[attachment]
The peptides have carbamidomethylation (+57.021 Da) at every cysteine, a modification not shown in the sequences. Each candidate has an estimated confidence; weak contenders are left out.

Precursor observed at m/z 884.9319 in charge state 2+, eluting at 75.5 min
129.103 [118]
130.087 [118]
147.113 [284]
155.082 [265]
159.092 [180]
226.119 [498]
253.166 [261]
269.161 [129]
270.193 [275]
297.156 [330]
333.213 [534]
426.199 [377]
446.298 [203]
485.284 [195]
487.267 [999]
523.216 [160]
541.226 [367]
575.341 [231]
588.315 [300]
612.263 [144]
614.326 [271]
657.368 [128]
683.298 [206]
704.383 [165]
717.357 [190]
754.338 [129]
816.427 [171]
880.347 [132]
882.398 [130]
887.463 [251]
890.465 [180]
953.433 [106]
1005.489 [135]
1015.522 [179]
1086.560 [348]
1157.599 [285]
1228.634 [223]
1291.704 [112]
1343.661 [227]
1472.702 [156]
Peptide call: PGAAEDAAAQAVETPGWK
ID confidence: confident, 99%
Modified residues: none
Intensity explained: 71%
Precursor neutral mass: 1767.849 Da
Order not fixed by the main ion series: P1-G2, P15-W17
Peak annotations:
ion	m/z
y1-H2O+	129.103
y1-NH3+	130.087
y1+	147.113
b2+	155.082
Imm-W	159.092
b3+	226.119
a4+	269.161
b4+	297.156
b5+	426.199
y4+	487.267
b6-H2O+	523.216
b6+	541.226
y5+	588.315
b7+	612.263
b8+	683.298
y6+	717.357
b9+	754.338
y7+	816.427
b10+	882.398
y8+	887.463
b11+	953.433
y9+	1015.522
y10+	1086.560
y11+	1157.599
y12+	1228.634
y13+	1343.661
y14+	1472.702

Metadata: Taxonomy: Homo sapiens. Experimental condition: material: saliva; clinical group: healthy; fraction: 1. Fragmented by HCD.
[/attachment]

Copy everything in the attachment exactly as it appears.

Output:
The peptides have carbamidomethylation (+57.021 Da) at every cysteine, a modification not shown in the sequences. Each candidate has an estimated confidence; weak contenders are left out.

Precursor observed at m/z 884.9319 in charge state 2+, eluting at 75.5 min
129.103 [118]
130.087 [118]
147.113 [284]
155.082 [265]
159.092 [180]
226.119 [498]
253.166 [261]
269.161 [129]
270.193 [275]
297.156 [330]
333.213 [534]
426.199 [377]
446.298 [203]
485.284 [195]
487.267 [999]
523.216 [160]
541.226 [367]
575.341 [231]
588.315 [300]
612.263 [144]
614.326 [271]
657.368 [128]
683.298 [206]
704.383 [165]
717.357 [190]
754.338 [129]
816.427 [171]
880.347 [132]
882.398 [130]
887.463 [251]
890.465 [180]
953.433 [106]
1005.489 [135]
1015.522 [179]
1086.560 [348]
1157.599 [285]
1228.634 [223]
1291.704 [112]
1343.661 [227]
1472.702 [156]
Peptide call: PGAAEDAAAQAVETPGWK
ID confidence: confident, 99%
Modified residues: none
Intensity explained: 71%
Precursor neutral mass: 1767.849 Da
Order not fixed by the main ion series: P1-G2, P15-W17
Peak annotations:
ion	m/z
y1-H2O+	129.103
y1-NH3+	130.087
y1+	147.113
b2+	155.082
Imm-W	159.092
b3+	226.119
a4+	269.161
b4+	297.156
b5+	426.199
y4+	487.267
b6-H2O+	523.216
b6+	541.226
y5+	588.315
b7+	612.263
b8+	683.298
y6+	717.357
b9+	754.338
y7+	816.427
b10+	882.398
y8+	887.463
b11+	953.433
y9+	1015.522
y10+	1086.560
y11+	1157.599
y12+	1228.634
y13+	1343.661
y14+	1472.702

Metadata: Taxonomy: Homo sapiens. Experimental condition: material: saliva; clinical group: healthy; fraction: 1. Fragmented by HCD.